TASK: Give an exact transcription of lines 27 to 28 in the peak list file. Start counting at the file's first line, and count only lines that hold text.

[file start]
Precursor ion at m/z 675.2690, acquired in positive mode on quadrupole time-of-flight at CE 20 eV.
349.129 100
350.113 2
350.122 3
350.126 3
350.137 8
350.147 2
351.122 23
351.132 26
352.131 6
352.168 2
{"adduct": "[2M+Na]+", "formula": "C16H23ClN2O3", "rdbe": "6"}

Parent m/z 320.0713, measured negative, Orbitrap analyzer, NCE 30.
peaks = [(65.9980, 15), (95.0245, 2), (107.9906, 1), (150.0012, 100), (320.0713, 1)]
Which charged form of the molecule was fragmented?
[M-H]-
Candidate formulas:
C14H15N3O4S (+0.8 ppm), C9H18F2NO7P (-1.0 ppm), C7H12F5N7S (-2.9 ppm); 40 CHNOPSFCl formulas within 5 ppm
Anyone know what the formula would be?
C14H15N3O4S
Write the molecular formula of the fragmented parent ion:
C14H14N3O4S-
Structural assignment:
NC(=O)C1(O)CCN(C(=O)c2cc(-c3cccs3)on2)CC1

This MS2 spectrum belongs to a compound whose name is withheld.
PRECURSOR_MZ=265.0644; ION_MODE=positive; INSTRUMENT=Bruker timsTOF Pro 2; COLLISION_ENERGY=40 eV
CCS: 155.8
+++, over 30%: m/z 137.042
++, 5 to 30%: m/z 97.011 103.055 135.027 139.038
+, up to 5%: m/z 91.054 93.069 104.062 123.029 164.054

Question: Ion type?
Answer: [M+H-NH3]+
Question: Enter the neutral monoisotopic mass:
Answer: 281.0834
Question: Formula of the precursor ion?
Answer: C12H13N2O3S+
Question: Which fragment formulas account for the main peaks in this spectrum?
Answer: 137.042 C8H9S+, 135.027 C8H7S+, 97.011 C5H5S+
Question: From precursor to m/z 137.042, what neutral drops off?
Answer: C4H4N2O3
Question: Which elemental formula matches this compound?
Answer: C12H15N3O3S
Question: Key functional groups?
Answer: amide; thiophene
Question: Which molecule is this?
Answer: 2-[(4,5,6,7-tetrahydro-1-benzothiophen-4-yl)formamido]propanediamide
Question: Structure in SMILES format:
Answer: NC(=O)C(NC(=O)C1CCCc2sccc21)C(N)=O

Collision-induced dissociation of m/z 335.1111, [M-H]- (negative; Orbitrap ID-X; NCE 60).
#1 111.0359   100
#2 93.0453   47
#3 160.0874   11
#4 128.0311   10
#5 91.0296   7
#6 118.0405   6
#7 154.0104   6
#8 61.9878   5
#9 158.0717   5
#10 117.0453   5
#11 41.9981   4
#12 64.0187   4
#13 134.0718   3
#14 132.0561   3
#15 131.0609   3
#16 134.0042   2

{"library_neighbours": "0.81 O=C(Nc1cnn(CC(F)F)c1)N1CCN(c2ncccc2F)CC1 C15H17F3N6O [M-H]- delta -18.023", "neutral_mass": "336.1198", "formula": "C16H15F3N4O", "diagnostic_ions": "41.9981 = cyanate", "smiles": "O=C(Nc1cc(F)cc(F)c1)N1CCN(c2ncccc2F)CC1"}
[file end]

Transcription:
CCS: 155.8
+++, over 30%: m/z 137.042